"If we are the church, then this can’t actually be true. We don’t actually go to church on Sunday," Cottrell explains. "What we do instead is assemble where other members of the church happen to be, and we usually sit in a pew and listen to someone preach from the pulpit." This is not just church, you are the church!
"It was not so long ago the Lord really clarified this point for me," Cottrell says. In the current Christian climate of "doing social justice, missional living, and loving the unlovely,” we sometimes get caught up in the church's significant, yet secondary function of reaching the lost.
Scripture tells us, Cottrell says, that "the church exists for the believer—to equip, edify and empower the saints. To manifest the body and life of Jesus Christ."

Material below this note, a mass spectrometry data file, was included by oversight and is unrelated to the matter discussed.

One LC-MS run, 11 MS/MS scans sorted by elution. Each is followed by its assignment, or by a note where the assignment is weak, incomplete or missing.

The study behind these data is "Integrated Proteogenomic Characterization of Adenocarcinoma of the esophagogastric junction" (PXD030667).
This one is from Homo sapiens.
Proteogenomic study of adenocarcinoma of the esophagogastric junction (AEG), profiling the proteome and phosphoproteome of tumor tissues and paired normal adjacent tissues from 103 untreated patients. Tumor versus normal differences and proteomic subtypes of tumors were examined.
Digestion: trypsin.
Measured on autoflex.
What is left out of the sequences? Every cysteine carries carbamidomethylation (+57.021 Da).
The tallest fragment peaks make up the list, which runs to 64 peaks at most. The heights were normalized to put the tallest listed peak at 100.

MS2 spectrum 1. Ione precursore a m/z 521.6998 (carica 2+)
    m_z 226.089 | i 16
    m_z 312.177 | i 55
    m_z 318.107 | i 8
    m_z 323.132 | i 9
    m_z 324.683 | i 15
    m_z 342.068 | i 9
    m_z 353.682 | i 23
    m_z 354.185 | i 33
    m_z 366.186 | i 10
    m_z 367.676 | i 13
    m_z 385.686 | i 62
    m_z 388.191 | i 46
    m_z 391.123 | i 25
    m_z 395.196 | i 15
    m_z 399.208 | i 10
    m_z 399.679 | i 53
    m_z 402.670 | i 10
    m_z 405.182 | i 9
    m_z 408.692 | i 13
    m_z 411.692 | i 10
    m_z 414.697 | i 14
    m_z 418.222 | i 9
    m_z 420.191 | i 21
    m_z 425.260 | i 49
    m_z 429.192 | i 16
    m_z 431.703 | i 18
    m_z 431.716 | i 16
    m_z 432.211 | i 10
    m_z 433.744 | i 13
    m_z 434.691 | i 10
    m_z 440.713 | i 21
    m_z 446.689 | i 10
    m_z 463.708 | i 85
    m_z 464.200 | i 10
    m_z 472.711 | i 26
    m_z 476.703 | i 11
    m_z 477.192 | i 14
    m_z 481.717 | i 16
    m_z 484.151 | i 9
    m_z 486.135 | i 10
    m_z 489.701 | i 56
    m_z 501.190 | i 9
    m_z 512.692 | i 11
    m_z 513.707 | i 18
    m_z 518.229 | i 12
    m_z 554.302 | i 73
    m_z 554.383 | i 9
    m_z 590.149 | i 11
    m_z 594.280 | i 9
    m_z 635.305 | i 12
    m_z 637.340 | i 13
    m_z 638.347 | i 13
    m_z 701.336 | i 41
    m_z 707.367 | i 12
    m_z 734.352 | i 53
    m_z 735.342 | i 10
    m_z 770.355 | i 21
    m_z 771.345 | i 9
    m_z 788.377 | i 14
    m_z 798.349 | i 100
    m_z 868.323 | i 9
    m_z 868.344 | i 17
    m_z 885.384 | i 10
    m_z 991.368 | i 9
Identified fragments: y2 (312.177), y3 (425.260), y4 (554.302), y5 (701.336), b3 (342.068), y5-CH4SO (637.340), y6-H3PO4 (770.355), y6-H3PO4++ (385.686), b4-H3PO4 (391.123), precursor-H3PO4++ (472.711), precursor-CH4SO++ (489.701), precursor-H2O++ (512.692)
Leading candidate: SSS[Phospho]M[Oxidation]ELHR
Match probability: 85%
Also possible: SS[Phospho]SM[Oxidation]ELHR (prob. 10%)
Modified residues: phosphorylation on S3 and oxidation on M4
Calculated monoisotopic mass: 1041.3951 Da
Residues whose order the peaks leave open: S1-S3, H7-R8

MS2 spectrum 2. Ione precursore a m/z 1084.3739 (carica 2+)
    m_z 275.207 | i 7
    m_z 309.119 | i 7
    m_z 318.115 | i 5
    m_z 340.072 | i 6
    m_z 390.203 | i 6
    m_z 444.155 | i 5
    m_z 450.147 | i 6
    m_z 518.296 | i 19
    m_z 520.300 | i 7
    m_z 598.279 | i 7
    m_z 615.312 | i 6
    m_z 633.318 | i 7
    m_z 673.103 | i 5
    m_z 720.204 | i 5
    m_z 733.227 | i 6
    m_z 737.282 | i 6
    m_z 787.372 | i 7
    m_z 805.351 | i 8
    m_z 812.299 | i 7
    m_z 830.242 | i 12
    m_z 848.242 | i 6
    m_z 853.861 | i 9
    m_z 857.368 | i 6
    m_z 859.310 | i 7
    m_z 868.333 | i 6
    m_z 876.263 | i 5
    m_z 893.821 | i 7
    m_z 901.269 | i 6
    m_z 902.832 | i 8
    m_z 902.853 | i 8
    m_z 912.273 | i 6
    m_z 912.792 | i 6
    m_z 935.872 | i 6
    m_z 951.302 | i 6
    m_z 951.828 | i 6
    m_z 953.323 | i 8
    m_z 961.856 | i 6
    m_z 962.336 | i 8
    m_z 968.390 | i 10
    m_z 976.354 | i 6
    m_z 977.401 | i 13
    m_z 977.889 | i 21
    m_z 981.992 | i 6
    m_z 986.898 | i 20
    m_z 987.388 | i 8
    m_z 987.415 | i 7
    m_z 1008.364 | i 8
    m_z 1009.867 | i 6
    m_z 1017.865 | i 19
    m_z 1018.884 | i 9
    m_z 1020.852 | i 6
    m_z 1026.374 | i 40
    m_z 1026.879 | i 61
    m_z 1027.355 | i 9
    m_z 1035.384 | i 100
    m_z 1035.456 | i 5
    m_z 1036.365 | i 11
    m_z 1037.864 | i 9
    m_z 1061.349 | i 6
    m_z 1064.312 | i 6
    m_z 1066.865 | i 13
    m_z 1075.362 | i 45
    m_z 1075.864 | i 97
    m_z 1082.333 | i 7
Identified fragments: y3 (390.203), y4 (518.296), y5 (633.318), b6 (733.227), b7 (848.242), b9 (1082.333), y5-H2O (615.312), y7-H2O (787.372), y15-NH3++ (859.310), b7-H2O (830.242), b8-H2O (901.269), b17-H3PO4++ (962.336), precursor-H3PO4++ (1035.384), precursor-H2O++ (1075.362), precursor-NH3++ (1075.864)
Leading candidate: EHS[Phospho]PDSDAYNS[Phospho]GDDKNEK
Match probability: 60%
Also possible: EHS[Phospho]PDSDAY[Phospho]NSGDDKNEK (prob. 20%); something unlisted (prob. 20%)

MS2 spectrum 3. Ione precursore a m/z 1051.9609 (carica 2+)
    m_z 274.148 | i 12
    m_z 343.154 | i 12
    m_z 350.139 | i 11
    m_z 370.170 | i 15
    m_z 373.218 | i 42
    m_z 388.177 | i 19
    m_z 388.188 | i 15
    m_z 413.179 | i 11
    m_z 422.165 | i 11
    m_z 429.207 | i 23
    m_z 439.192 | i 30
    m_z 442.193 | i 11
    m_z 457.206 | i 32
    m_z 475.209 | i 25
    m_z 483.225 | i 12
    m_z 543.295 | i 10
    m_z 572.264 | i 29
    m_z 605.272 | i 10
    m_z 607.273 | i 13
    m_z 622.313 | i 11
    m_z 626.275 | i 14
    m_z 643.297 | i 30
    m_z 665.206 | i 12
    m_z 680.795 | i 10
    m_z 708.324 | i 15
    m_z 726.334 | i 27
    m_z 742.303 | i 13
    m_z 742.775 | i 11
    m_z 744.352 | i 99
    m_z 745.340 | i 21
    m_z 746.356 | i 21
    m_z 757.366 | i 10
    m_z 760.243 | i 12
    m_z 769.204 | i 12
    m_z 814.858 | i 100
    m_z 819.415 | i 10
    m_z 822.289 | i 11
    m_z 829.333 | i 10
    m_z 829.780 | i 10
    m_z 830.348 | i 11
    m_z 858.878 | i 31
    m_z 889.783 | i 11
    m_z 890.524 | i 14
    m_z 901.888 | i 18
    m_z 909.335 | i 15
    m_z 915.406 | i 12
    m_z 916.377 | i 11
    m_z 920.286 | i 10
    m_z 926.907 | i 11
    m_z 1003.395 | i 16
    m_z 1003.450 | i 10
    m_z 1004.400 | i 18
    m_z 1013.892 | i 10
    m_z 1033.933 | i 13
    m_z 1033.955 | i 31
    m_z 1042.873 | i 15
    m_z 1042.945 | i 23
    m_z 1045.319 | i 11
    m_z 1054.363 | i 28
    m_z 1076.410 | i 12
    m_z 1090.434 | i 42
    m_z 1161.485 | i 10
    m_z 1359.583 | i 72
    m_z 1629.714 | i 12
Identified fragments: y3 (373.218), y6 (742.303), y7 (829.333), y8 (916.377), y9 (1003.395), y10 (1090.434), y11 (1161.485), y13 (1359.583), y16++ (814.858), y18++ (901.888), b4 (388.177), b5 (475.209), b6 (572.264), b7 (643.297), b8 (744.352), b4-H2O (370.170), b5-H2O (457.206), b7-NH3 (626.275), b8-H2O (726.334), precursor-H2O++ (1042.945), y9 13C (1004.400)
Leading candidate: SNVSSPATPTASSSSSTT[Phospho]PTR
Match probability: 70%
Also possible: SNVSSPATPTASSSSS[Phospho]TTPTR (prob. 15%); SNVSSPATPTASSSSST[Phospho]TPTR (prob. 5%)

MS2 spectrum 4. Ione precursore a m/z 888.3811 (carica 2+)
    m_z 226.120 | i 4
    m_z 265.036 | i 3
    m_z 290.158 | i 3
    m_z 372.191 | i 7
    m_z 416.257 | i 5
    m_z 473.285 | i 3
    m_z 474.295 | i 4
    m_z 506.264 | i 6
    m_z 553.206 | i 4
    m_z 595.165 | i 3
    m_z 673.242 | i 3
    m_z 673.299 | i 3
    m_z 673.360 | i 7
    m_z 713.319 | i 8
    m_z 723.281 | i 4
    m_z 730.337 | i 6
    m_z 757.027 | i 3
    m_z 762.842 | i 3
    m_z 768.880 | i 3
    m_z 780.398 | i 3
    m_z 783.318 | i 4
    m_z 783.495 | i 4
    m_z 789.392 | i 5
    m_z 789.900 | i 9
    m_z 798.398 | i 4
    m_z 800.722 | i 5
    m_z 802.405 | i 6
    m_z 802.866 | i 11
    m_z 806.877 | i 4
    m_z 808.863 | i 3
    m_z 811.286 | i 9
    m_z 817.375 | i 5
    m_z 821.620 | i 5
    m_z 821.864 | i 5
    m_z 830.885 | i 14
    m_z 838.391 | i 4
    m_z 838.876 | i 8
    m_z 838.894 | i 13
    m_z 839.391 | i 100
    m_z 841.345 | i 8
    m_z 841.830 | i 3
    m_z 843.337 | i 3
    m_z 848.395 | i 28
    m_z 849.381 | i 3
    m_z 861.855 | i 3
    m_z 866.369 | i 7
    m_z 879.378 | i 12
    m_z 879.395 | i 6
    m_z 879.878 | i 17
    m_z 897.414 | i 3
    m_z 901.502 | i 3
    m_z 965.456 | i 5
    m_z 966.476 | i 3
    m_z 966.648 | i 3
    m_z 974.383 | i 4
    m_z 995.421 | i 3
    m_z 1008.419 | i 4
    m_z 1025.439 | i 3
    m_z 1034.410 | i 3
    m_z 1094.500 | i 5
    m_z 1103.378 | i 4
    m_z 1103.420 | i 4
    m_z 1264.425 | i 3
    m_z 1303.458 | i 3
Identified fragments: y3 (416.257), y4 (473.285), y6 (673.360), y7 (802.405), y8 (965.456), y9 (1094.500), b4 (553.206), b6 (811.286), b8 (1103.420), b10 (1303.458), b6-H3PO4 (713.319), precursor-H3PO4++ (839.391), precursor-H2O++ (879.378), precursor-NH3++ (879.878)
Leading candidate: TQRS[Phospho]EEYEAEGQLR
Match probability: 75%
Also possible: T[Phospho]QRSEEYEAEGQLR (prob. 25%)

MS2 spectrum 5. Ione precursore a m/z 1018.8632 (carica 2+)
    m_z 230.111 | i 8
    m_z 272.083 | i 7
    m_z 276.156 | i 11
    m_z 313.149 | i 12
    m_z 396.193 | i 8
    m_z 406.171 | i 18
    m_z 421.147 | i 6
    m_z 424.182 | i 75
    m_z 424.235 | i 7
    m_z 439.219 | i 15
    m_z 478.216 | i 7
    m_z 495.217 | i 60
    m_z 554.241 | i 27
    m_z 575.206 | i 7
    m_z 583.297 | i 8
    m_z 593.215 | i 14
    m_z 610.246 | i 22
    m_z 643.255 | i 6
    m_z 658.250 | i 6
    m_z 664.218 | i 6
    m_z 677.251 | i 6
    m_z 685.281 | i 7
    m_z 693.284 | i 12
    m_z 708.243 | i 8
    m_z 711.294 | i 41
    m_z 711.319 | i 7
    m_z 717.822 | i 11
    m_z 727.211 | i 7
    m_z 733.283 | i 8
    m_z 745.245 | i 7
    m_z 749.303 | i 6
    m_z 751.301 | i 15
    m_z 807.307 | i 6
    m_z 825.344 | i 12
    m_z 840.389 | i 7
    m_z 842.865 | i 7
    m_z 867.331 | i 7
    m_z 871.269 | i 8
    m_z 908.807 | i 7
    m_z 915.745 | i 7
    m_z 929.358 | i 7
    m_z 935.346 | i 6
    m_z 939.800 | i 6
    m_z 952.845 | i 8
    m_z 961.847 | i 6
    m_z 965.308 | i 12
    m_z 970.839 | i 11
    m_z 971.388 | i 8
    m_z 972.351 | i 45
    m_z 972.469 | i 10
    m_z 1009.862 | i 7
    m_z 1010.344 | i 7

While the Church (note the capital C) is the body, not the building, worship on the Lord's day is not replaceable by small groups, home groups, and Bible studies, as good and important as those things are. When we unite to worship the Lord corporately and hear the preaching of His word, we do so together, under one roof, as a diverse, yet unified body, Cottrell says. "Church is, and should be, all of us. All the time."
"In the consumer-driven, 'bigger is better' culture we find ourselves in, many Christians have come to falsely believe it is our responsibility to build the church," Cottrell contends.
The truth is, we are not the ones who do the growing. "1 Corinthians 3 teaches that, while some of us plant and others water, it is God who causes it to grow. We are 'coworkers belonging to God.'" God is the one doing the work!